Most of the people I know who own camper vans are couples or men. But for the women out there who dream of the freedom and opportunity that van life can afford you, I'm here to tell you: Go for it.
What stops many van-aspirant women from setting out on the road alone is concerns about safety. But it is possible to have vanventures without throwing caution to the wind.
I just took my first solo trip in my 1994 Dodge Ram 250. I drove 1,800 miles round trip, starting near the Mexico-California border and almost reaching Oregon.
While the trip didn't go off without its hiccups (oh, like when my car key broke in half?), traveling alone as a woman was fun and empowering.
Based on my experience, here are 10 van life how-tos for women driving solo, or really anyone who's planning their first van trip.
Trust your van: Visit the mechanic before leavingFind a mechanic you trust, and take your van in right before you travel, even if you don't think there's anything wrong. Tell your mechanic specifically that you're about to go on a road trip and how far you plan to drive.
I took mine in knowing the brakes needed work, but unbeknownst to me, I had a major problem with the steering column that could have turned into a safety issue.
It wasn't cheap to fix, but getting everything taken care of gave me priceless peace of mind on the road.
Sleep easy: Build a bed you’re truly happy with
Build out a bed that you truly want to sleep in. Sleep on a road trip is just as if not more important as it is in your non-vacation life.
While it took up the whole width of the van, I chose to use a full-sized platform bed. I built it 16 inches high, so there was still plenty of room for storage underneath, including for two longboards.
I was so comfortable each night that I actually looked forward to going to bed rather than dreading it, and woke up each morning ready for a full day of exploring.
Build in a security alarm: Bring your dogOk, this may not be possible for all. But if you are already seriously considering a dog, and you're also considering traveling alone, let me tell you that having my dog made all the difference in the world.
And Buddy is by no means a killer; he's a black lab who wags his tail for everyone. But I knew that if someone came near the van at night, and I didn't hear it, my dog would, and his bark would make that visitor think twice.
Not only was it great to have a pair of much better ears and nose in the car and on hikes, but having my dog was also essential for fighting off loneliness on days when humans were few and far between.
Camp safe: Stay in official campgroundsTraveling alone means foregoing the temptation to seek out non-official spots to hide the van for the night. But don't feel like a camping wuss because you're playing it safe staying in a state campground. You're just being smart.
I used an app called All Stays to look for state, national and private campgrounds. Each day, I noted all the campgrounds around the area that I'd likely reach that night. I looked for contingency spots in case I didn't make it as far as I planned, or covered more ground than anticipated.
On a weeknight in the offseason, I was consistently the youngest person by decades at these campgrounds, surrounded by retirees with RVs that were nicer than my studio apartment. But at least I felt safe.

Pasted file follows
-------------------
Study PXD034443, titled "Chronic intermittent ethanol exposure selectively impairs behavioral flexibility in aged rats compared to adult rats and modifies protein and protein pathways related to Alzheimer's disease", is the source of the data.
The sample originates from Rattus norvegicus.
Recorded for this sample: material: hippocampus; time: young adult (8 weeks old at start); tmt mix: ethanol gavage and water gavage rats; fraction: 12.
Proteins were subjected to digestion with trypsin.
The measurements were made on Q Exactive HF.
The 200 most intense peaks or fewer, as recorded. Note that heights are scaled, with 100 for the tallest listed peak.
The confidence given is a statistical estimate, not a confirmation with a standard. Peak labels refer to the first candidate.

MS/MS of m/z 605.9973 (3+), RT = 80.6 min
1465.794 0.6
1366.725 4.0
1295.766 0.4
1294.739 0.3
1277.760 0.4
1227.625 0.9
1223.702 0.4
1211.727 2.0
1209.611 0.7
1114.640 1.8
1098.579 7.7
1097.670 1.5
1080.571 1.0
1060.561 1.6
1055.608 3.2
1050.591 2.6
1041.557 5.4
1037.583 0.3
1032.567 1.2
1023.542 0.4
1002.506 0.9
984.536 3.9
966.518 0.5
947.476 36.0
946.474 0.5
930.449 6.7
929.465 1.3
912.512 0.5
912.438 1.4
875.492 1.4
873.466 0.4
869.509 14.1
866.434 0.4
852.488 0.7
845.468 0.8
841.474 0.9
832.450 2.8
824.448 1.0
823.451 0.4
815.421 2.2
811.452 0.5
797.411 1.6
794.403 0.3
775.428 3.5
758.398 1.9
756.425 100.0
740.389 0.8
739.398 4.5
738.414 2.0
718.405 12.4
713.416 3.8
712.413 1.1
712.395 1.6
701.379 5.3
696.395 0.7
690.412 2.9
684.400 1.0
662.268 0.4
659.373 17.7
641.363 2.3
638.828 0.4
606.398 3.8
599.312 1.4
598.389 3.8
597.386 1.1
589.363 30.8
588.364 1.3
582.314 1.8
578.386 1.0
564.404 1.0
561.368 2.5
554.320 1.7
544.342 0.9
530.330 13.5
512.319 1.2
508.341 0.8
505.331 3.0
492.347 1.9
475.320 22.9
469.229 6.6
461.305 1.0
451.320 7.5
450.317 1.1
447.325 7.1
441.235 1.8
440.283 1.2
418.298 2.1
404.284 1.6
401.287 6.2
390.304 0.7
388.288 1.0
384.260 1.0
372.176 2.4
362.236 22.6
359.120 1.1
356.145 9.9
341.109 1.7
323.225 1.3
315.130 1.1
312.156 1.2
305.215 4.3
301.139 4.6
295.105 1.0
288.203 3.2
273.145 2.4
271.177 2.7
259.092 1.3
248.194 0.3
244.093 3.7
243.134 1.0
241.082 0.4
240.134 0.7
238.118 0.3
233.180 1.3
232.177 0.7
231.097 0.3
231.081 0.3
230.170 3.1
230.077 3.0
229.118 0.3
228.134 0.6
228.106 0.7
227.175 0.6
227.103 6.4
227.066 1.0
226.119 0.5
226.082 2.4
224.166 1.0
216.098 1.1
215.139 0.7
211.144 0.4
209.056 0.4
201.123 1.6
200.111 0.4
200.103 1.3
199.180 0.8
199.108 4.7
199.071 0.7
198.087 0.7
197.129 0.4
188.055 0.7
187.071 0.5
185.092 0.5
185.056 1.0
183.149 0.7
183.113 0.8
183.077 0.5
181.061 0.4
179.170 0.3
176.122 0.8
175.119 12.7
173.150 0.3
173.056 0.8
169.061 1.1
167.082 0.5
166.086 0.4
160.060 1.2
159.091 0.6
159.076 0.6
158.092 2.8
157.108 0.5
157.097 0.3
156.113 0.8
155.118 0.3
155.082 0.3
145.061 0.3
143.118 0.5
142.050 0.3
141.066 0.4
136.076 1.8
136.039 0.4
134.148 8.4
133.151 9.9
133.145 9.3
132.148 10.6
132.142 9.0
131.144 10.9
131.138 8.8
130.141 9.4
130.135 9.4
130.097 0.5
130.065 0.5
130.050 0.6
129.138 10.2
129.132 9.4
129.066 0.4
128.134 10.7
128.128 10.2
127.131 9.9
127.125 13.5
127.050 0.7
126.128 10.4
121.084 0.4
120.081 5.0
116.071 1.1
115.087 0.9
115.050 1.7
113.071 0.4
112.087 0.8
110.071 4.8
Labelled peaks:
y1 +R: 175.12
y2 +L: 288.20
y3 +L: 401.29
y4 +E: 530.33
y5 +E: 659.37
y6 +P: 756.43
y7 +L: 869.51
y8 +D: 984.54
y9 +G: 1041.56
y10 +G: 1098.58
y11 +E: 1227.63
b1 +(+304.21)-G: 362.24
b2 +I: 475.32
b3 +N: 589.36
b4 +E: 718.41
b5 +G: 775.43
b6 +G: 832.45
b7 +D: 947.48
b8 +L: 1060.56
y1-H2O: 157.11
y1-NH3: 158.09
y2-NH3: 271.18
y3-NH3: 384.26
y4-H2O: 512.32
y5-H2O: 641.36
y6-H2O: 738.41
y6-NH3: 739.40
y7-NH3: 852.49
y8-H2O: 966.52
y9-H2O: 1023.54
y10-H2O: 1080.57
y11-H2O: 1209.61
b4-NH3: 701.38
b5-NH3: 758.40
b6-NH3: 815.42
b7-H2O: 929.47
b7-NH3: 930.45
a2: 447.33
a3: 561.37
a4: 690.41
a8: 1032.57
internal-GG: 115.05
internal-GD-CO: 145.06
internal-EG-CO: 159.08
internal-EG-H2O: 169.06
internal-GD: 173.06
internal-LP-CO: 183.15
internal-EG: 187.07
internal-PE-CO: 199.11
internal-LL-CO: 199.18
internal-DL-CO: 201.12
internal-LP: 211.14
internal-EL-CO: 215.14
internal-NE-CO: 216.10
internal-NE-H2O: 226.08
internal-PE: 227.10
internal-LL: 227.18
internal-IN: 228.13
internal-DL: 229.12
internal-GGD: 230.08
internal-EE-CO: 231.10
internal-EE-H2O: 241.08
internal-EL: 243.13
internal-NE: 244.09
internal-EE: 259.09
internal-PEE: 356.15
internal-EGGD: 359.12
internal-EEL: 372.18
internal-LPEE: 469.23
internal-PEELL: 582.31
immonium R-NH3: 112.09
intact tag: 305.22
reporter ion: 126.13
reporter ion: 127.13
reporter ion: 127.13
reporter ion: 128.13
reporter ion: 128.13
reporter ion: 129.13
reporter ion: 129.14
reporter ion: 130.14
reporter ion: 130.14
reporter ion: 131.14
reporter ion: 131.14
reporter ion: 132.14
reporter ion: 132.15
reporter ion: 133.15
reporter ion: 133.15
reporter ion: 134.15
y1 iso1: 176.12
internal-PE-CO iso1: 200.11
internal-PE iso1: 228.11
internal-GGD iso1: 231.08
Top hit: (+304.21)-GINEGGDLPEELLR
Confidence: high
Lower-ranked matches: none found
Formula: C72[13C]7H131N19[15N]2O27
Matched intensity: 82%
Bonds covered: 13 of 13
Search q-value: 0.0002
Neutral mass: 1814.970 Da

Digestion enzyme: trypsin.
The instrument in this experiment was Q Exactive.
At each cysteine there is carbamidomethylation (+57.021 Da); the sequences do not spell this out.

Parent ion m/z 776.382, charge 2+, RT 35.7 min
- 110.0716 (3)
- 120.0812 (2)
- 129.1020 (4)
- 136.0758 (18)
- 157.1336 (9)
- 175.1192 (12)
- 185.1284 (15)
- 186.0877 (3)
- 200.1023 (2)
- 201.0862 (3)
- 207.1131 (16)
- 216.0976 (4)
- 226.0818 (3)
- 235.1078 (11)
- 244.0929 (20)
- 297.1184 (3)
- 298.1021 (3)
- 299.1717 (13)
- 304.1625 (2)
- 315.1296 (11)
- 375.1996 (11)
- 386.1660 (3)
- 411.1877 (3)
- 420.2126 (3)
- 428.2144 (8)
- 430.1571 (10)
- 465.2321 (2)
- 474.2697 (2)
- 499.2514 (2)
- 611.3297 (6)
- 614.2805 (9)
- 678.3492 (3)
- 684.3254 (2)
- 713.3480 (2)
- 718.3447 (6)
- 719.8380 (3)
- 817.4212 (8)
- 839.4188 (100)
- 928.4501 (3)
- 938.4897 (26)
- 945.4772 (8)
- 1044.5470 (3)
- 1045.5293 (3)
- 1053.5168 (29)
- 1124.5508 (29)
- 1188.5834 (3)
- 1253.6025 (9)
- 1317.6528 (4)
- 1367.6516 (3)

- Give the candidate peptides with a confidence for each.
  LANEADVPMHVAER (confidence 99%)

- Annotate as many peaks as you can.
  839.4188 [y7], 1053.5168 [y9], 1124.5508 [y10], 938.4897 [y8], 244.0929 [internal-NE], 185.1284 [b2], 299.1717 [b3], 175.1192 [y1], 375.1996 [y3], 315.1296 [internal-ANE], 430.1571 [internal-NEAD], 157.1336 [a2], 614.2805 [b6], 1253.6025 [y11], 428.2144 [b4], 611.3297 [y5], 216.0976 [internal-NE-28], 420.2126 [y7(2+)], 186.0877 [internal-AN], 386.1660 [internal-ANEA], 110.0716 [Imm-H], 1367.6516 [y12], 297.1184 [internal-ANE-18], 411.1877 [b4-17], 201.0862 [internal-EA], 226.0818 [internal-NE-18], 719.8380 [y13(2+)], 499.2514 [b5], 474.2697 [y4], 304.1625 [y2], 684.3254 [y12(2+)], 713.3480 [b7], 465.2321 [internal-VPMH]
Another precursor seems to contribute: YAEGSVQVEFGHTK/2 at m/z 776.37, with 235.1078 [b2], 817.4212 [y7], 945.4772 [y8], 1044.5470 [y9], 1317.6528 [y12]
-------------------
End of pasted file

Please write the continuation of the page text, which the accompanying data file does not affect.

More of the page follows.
Stay on the grid: Use the [remote] buddy systemTell someone where you are before you lose service or do any kind of activity that might be dangerous, such as a solo hike or climb.
I surfed on my trip, and even though the spots were populated and the waves weren't big, I still texted a girlfriend before I paddled out each time and checked in when I got back.
Even if you're around other people while surfing, hiking, or whatever, those people don't know you, and they don't know to look out for you. Best to let someone know where you are and how long you're planning to be off-grid.
Prevent shortages: Do one restock every dayThis was a habit I did not nail down until about the 3rd day of my trip. Having to make multiple stops for food, gas and other supplies exacerbated any stress that driving already caused.
When you wake up, figure out what you need to replenish, and do that while you're bright-eyed and bushy tailed. Top off the tank, stock up on snacks, swap out the ice in your cooler.
You don't want to get caught later in the day searching for a grocery store in a one-horse town, or having to stop every couple of hours when you need to be gaining ground.
Stay fresh: Invest in a portable showerI'm not a princess, but camping bathrooms are gross, and I avoid them whenever possible.
But unless you're getting in the water every day, rinse offs are going to be rare.
A portable shower makes it possible for you to rinse off without having to brave dark, unsecured, never-been-cleaned campground bathrooms. If you buy one new camp accessory for your trip, this would be my pick.
And, if your van looks more like a shoebox on wheels than a spacious Sprinter, you'll get tired of cramped outfit changes in tight quarters. Even if you're not surfing, pack a changing cape so you can get dressed at your campground without fear of putting on a show for your neighbors.
Record it all: Keep journal and camera close byThis was another hack I didn't figure out for a couple of days, and I found that the first half of my trip I wasn't taking nearly as many photos as I had intended to.
So I put my two cameras, a journal and a pen on my center console, and I kept them there for the rest of the trip. It was a lot easier to write down the name of a beautiful place I wanted to remember, or to jump out of the van to snap a photo, with all my tools handy.
Oh, and I always kept coffee and a headlamp on the console too. Headlamp for safety, coffee for sanity.
Happy van living! Share your trips with #GTVAdventure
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